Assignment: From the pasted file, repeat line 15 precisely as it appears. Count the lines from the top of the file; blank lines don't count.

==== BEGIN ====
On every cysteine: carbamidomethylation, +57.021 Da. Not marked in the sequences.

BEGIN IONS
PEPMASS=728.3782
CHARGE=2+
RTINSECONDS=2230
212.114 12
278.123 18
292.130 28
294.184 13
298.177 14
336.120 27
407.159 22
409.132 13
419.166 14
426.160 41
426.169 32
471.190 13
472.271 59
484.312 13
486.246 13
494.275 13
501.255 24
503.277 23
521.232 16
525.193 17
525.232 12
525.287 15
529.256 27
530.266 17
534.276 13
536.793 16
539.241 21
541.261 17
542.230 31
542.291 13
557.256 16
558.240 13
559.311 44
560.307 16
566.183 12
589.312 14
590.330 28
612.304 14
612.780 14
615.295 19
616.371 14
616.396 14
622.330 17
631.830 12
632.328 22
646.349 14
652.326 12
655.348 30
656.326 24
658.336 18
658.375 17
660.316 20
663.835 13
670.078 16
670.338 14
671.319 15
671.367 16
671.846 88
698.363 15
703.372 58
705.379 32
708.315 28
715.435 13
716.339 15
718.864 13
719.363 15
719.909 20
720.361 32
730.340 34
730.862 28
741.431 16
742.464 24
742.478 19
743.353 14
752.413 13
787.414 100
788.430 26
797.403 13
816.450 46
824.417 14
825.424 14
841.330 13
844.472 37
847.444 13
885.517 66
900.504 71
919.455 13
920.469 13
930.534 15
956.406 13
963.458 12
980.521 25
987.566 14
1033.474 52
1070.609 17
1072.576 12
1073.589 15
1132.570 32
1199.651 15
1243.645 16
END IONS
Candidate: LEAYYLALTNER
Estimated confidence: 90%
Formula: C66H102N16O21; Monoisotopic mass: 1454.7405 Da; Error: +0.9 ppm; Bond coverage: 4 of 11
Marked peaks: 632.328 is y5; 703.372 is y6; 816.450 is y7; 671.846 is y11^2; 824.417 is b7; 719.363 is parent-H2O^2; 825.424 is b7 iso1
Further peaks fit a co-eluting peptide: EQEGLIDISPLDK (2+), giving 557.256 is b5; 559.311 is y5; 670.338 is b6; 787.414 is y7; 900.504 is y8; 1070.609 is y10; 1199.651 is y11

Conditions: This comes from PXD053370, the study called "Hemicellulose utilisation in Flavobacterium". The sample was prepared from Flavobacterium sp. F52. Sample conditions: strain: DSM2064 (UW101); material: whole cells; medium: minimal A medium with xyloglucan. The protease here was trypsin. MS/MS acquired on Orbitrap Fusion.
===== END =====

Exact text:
426.160 41